Tomiałojć L., Wesołowski T. 2005. The avifauna of the Białowieża Forest: a window into the past. British Birds 98: 174-193.


Black Woodpecker Dryocopus martius - one of nine woodpecker
species breeding in the Forest


Białowieża Forest – the irreplaceable scientific lab

The Białowieża Forest is the last place in the World, where large fragments of primeval lowland temperate deciduous forests have survived. It is a relic of vast forests which covered European lowlands in the prehistoric times. , it is home to many species that are rare or extinct elsewhere, including largest terrestrial animal of Europe - Wisent Bison bonasus.

The primeval fragments constitute a sort of living museum, can be used as “a window into the past”, through which one can get insights into the ecology and adaptations of temperate forest birds in pristine conditions. One can observe here as well how forest have developed and functioned without human intervention. Opportunities to gather such data makes the Forest of vital relevance for biological, conservation and forestry sciences. If we want understand evolution, if we want to restore Europe’s nature we must have a reference site, a yard-stick with which to measure amount of anthropogenic change. It has the same value for biological science as Hubble telescope has for astronomy or CERN lab for particle physics. The only difference is that in the case of CERN or Hubble destruction we could build their replicas, whereas the loss of primeval forest would be irreversible.
Unfortunately continuation of logging in remnants of pristine stands over more than 80% of the Białowieża Forest will inevitably lead to destruction of its unique qualities. We cannot allow this; we cannot afford to lose this priceless biological lab!

More data on importance of primeval forest as a benchmark are to be found in the papers listed below. This e-mail address is being protected from spambots. You need JavaScript enabled to view it .

Tomiałojć L., Wesołowski T. 2004. Diversity of the Białowieża Forest avifauna in space and time. Journal of Ornithology 145: 81-92.

Tomiałojć L., Wesołowski T. 2005. The avifauna of the Białowieża Forest: a window into the past. British Birds 98: 174-193.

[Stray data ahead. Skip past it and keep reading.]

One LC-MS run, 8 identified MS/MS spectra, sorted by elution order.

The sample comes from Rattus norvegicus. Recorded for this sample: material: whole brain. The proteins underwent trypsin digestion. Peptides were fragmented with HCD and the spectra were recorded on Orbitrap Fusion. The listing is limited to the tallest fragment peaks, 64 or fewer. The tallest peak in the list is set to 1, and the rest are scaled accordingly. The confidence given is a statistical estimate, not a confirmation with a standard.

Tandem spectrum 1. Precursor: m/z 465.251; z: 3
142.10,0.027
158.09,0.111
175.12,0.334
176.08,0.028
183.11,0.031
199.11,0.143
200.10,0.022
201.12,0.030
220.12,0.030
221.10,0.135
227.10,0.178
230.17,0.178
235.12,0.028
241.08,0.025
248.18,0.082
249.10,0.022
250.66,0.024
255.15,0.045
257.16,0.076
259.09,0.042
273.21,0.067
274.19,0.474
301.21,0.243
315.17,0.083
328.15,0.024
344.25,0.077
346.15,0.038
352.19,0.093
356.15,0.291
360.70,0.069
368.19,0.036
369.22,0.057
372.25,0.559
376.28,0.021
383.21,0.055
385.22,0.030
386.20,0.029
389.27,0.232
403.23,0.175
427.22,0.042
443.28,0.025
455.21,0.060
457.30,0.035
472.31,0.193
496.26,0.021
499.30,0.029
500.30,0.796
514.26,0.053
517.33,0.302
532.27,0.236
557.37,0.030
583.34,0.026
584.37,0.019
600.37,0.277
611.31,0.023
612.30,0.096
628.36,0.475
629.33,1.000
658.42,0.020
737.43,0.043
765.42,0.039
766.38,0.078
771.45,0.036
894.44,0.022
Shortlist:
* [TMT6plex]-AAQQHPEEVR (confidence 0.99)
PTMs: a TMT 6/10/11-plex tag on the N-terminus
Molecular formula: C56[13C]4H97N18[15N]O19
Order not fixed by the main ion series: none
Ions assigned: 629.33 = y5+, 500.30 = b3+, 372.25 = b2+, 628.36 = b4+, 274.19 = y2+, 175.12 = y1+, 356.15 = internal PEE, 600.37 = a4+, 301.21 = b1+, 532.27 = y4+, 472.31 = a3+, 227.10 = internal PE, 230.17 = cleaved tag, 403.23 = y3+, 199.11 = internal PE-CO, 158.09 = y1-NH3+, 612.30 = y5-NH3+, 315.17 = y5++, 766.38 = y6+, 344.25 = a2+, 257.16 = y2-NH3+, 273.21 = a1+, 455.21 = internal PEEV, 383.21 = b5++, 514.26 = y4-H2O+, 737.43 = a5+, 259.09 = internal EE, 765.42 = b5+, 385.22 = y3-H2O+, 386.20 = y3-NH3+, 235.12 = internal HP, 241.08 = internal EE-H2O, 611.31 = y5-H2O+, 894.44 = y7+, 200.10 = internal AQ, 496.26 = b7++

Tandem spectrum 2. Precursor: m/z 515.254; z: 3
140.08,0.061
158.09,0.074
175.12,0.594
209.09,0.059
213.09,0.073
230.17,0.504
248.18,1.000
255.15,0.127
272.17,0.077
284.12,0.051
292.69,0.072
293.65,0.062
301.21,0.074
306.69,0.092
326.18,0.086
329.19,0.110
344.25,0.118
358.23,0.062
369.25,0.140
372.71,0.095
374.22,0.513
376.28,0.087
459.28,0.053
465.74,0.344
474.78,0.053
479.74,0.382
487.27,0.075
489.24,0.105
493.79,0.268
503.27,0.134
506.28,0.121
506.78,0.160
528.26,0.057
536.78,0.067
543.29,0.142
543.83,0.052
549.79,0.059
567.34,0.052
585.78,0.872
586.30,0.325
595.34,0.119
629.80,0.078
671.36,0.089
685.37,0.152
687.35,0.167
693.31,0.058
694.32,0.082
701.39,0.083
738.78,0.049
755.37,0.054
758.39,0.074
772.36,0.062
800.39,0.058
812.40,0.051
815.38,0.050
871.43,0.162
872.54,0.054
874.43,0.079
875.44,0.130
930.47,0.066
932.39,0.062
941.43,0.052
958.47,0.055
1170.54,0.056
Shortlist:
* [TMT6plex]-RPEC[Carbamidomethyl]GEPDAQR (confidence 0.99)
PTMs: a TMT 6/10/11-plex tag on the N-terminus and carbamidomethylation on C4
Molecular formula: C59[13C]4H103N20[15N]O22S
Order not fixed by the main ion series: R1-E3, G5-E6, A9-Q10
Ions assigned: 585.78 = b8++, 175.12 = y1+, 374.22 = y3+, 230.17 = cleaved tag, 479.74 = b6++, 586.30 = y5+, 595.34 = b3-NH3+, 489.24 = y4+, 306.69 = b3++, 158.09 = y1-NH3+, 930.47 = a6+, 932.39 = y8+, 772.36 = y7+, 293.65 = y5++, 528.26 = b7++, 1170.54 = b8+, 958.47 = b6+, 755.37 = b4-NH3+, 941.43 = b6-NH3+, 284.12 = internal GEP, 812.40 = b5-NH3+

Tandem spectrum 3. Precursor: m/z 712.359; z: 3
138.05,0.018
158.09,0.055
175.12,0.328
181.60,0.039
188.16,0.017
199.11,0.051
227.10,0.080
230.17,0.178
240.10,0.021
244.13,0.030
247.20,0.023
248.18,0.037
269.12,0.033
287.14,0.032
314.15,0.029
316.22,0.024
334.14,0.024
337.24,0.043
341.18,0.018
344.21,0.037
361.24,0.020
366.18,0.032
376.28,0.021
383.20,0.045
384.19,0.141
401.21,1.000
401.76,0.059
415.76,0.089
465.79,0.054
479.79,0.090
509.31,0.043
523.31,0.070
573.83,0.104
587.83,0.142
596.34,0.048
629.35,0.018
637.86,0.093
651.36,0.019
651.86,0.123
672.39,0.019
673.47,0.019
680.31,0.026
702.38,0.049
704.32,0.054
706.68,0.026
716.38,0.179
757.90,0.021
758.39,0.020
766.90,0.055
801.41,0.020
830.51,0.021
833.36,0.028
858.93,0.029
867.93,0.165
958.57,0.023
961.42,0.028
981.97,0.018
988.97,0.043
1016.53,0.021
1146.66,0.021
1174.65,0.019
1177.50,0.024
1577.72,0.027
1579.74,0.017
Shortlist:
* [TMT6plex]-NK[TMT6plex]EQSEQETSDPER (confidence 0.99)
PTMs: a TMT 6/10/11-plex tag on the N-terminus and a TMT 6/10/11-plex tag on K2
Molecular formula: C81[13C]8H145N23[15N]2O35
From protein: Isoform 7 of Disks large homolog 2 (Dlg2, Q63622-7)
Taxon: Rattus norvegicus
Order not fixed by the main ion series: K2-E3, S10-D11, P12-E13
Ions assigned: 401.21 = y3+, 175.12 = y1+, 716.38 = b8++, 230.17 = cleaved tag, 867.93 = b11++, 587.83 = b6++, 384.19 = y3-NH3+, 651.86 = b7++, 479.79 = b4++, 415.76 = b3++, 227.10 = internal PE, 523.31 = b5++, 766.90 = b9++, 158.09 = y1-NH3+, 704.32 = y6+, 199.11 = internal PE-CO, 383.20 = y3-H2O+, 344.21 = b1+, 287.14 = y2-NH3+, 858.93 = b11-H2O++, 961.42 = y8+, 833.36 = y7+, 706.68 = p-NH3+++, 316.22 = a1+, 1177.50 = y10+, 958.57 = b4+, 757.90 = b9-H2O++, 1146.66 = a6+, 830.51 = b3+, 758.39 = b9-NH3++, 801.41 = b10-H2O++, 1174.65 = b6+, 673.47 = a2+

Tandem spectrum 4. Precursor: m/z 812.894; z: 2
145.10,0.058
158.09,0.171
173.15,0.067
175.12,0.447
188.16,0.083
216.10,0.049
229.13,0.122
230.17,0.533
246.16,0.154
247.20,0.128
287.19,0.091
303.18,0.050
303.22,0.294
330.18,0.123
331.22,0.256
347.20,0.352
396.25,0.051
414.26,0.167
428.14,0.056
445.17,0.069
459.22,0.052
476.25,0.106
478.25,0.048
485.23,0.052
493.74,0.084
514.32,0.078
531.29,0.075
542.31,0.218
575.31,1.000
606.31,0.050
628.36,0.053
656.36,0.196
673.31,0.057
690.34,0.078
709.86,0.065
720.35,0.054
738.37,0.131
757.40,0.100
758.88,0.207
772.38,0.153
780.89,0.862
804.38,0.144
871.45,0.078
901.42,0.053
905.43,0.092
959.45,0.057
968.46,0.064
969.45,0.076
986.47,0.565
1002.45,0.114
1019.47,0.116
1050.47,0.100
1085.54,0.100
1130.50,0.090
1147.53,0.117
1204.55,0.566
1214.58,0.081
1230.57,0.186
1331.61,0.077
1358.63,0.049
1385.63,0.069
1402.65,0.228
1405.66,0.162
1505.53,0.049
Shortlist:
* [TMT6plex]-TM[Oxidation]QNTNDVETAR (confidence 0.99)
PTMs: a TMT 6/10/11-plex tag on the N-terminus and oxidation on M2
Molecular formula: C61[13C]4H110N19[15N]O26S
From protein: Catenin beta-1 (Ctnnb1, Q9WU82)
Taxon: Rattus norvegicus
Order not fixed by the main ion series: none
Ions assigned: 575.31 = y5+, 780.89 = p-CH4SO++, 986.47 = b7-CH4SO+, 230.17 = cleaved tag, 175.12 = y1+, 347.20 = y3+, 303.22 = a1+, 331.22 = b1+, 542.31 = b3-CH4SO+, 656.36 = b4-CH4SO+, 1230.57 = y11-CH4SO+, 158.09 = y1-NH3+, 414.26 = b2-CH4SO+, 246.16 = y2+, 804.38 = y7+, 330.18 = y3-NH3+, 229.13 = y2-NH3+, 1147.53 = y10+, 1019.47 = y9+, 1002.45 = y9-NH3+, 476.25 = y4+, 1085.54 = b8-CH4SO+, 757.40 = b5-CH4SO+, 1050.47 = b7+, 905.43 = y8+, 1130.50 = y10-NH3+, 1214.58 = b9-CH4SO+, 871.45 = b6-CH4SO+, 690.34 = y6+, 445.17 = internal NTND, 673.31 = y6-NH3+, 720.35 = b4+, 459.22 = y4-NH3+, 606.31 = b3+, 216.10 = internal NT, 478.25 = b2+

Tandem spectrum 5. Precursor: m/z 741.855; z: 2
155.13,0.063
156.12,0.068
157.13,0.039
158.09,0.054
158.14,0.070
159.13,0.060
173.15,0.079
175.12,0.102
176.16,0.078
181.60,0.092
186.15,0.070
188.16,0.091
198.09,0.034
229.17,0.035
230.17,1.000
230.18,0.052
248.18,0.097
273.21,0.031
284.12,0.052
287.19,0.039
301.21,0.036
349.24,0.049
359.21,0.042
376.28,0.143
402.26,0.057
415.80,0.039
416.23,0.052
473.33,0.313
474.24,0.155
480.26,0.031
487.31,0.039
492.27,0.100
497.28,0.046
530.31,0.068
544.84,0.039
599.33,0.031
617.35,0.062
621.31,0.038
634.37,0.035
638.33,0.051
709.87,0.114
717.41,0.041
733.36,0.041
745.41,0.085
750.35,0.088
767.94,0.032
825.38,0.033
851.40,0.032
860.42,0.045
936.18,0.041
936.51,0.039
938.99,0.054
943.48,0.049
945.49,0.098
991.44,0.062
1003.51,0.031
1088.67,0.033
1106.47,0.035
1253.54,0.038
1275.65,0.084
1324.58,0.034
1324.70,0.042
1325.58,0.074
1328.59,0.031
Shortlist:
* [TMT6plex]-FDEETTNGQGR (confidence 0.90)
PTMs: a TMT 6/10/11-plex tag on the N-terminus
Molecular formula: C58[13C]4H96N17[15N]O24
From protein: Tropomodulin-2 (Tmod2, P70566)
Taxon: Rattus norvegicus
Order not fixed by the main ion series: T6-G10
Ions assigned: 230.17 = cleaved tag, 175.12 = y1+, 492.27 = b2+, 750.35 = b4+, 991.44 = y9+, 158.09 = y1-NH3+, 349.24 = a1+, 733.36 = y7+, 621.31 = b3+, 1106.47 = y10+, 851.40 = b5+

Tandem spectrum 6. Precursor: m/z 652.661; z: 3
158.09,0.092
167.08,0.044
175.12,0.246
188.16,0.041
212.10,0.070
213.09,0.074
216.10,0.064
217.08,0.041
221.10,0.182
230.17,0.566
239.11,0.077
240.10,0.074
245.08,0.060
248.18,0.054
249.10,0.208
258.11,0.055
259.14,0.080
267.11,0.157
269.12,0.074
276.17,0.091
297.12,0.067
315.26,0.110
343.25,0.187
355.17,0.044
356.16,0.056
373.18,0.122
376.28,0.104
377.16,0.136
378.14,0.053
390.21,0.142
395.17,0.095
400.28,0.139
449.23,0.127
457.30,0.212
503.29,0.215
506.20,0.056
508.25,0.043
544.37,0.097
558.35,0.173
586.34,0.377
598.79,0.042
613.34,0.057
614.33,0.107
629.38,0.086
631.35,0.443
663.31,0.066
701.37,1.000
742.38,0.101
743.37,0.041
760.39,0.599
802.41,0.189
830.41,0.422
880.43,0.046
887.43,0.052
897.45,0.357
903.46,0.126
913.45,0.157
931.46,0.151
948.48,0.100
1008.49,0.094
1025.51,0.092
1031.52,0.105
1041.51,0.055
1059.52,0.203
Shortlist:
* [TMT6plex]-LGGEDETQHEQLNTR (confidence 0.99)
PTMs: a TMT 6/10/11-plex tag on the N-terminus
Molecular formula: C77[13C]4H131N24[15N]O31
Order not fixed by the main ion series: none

Wesołowski T. 2005. Virtual conservation: How the European Union is turning a blind eye to its vanishing primeval forests. Conservation Biology 19: 1349-1358.

Wesołowski T. 2007. Primeval conditions – what can we learn from them? – Ibis 149, s2: 64-77.

Wesołowski T. 2007. Lessons from long-term hole-nester studies in a primeval temperate forest – J. Ornithology 148, s2: S395-S405.


Marsh Tit Poecile palustris
object of long-term population studies in the Forest


Białowieża Forest – our cultural heritage

The primeval forest with its huge old trees (tallest spruces exceed 55 m, tallest oaks exceed 40 m height), fallen logs and tangle of uprooted trees, has been a spiritual inspiration for generations of people. It constitutes an important part of cultural heritage of Poland, Belarus and Lithuania. That such forest has survived in the middle of densely populated Europe is by no means an accident, but the effect of conscious decisions of our ancestors, a consequence of great efforts invested in protection of this forest by generations of people. Since the XVI century till the World War I the Forest had been protected as hunting grounds of ruling families. Hundreds of wardens were employed to keep Forest free of poaching and extensive logging.

The attitude to the Forest has changed only during the World War I. Only then, the Forest - for the first time in its history - started to be seen primarily as a timber depot. Only then industrial logging operations have begun. Unfortunately they are being continued. Consequences of such treatment are dire; the forest is progressively losing its unique primeval features. We are squandering the treasure preserved thanks to enormous efforts of generations of people. We have to preserve this forest. We owe this to all those people, thanks to whom the Białowieża Forest survived till the beginning of the third millennium. We owe this as well, to all those people who would like to come here in the future in search of their roots and inspiration.


Red-breasted Flycatcher Ficedula parva - a relatively common breeder
in the Białowieża Forest